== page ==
Abstract This article uses hierarchical cluster analysis to empirically assess if the postcommunist welfare states of Central and Eastern Europe can be classified according to any of Esping-Andersen’s well-known welfare types, or if they form a distinct group of their own. It shows that at the start of the twenty-first century, there are clear differences in the governmental programmes and the social situation between traditional Western welfare states and post-communist welfare states. The article argues that the welfare states in post-communist countries might be subdivided into three groups: (1) a group of former-USSR countries, including Russia and Belarus; (2) a group of rather successful Central and Eastern European countries including Poland and the Czech Republic, and (3) a group of developing welfare states, consisting of Romania, Moldova and Georgia.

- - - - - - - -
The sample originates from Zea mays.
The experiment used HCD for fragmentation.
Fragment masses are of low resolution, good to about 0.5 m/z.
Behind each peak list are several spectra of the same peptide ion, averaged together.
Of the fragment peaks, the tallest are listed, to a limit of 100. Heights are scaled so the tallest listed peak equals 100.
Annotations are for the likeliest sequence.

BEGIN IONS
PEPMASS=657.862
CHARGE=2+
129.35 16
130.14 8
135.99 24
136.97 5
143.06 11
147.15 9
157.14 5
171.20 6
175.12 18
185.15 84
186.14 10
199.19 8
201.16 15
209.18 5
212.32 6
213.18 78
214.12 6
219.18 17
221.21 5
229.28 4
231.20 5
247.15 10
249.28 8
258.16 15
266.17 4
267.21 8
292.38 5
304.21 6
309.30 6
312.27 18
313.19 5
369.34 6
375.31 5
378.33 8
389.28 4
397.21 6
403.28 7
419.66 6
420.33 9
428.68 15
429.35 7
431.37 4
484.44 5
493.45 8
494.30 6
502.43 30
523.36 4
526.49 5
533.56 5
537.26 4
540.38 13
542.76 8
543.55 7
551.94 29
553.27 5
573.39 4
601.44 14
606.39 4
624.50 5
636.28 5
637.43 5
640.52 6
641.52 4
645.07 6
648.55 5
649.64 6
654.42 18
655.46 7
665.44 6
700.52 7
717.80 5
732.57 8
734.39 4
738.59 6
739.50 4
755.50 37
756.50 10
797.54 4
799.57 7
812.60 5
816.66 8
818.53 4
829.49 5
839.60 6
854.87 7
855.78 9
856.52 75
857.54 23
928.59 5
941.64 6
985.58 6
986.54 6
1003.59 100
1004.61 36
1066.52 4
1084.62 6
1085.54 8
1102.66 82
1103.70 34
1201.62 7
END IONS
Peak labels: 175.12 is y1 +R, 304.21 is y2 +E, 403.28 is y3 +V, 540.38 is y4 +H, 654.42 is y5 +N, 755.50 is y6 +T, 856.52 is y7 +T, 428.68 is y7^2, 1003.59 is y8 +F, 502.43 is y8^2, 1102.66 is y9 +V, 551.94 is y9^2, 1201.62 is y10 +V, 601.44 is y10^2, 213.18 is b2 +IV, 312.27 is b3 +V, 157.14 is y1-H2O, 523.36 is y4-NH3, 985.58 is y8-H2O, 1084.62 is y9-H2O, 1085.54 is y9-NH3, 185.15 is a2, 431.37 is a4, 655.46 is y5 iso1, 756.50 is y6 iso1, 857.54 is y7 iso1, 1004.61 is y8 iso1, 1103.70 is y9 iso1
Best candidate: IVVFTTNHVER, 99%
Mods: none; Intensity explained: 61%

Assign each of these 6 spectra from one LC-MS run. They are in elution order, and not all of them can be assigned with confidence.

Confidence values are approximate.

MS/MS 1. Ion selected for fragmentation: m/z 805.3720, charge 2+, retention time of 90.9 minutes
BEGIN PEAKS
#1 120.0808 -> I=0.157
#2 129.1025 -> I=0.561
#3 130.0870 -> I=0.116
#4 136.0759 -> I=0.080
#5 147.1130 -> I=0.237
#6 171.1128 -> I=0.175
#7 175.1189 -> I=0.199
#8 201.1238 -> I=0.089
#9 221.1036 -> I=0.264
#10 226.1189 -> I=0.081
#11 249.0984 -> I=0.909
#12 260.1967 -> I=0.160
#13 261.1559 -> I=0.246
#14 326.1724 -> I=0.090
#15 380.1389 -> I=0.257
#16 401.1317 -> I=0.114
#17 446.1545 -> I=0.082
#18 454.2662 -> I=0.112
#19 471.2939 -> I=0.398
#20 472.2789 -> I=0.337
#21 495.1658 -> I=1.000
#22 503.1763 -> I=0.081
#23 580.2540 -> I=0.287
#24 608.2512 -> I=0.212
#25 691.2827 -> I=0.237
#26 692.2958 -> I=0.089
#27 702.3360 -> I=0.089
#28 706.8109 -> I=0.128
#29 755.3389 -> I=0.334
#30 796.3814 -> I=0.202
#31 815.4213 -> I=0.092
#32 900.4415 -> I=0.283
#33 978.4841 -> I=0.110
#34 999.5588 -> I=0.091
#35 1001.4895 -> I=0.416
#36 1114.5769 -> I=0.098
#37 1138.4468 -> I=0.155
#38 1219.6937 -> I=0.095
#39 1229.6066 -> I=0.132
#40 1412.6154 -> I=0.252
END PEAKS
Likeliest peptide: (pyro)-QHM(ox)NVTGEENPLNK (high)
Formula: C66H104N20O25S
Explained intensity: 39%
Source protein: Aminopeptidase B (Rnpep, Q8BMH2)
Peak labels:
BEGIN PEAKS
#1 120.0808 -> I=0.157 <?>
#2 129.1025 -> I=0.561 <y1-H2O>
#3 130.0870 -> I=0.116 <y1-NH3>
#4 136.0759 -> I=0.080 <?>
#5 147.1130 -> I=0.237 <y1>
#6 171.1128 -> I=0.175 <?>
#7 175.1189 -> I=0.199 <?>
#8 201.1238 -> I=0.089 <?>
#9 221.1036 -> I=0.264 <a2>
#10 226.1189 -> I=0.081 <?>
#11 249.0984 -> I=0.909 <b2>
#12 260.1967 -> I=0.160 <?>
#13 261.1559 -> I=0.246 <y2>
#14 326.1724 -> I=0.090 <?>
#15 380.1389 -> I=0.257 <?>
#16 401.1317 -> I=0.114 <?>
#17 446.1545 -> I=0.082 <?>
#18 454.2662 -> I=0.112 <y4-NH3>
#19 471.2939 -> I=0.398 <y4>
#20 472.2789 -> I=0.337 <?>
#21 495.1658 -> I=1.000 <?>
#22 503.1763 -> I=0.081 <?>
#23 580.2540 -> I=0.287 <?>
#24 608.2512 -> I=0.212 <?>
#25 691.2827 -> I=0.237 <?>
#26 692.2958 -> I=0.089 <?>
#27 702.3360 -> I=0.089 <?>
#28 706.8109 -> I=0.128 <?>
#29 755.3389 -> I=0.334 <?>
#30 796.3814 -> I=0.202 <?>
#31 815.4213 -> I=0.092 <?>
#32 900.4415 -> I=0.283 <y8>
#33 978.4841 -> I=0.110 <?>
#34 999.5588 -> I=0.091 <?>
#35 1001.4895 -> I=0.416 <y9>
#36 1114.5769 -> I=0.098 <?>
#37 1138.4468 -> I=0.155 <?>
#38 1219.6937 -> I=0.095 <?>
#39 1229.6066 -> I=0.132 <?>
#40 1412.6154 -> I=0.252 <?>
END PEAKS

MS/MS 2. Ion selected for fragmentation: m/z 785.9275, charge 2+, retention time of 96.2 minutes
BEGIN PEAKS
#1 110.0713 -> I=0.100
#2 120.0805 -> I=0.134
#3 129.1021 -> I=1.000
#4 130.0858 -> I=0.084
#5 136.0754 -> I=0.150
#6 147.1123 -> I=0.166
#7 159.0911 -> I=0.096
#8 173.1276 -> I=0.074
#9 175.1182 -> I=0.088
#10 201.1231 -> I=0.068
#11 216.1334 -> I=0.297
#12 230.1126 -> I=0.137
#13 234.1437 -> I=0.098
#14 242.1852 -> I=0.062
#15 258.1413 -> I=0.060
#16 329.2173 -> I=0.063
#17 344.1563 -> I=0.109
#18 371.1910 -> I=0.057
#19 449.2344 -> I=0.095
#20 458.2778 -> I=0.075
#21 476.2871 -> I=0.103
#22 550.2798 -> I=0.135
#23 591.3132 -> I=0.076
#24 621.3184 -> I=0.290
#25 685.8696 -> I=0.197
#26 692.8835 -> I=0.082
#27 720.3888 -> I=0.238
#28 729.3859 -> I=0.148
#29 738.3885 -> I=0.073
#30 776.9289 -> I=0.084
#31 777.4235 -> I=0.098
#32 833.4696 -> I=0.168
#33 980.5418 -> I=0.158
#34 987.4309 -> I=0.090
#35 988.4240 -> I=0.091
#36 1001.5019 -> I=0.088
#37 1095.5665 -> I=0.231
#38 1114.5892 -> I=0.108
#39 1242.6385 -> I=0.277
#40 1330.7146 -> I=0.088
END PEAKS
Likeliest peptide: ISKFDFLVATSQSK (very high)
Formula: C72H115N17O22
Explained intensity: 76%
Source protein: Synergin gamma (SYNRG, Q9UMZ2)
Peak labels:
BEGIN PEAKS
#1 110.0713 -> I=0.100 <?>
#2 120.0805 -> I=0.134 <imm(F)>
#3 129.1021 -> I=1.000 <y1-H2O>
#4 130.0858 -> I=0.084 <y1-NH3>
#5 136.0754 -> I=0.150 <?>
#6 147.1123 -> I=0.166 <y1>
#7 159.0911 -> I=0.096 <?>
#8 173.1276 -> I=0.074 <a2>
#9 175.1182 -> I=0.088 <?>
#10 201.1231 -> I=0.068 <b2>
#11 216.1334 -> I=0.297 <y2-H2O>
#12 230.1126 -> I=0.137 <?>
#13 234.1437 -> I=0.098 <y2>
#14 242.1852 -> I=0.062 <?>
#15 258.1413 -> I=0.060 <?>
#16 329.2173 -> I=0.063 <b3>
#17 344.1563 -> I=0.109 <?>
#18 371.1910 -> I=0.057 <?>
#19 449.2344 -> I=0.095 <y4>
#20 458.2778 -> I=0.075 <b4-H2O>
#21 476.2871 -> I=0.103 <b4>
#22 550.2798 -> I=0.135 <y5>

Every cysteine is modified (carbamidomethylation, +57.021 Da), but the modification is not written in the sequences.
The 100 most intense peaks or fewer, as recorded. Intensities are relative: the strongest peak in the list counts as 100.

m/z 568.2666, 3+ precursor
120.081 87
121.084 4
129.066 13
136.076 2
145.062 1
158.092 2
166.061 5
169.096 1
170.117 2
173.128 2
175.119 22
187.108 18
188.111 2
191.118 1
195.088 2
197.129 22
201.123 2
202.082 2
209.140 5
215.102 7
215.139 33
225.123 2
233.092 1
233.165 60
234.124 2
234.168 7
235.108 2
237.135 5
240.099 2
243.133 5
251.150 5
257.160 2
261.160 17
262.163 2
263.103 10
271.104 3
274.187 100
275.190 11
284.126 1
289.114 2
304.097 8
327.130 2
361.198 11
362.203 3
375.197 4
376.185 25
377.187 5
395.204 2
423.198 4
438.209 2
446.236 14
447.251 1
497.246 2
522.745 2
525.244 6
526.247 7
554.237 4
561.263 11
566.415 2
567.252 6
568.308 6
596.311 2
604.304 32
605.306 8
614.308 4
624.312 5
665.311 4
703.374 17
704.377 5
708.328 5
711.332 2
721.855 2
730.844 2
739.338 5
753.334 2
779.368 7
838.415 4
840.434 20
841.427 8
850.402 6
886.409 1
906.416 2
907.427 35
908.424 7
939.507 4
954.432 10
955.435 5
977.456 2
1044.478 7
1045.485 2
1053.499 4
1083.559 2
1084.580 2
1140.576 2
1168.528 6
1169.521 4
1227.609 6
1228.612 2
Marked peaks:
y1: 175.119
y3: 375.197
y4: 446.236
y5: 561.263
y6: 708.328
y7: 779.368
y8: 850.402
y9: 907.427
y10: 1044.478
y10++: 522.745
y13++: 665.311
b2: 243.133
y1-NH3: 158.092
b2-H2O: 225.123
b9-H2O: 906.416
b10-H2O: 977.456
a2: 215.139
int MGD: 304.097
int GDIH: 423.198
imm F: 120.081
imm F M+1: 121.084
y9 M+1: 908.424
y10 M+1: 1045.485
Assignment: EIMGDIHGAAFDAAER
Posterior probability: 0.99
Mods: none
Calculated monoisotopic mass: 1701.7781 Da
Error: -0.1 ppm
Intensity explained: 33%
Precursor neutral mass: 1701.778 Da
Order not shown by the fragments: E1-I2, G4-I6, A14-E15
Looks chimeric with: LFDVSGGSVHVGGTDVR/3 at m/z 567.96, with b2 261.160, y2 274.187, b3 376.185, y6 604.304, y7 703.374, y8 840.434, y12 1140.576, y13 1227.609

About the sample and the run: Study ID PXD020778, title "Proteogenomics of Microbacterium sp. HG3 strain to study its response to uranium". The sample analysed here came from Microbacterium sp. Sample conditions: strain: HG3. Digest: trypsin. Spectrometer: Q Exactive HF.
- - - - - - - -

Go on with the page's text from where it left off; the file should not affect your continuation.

Additional Metadata
Persistent URL hdl.handle.net/1765/34876
Journal Contemporary Issues and Ideas in Social Sciences
Citation
Fenger, H.J.M. (2007). Welfare regimes in Central and Eastern Europe: Incorporating post-communist countries in a welfare regime typology. Contemporary Issues and Ideas in Social Sciences, 3(2), 1–30. Retrieved from http://hdl.handle.net/1765/34876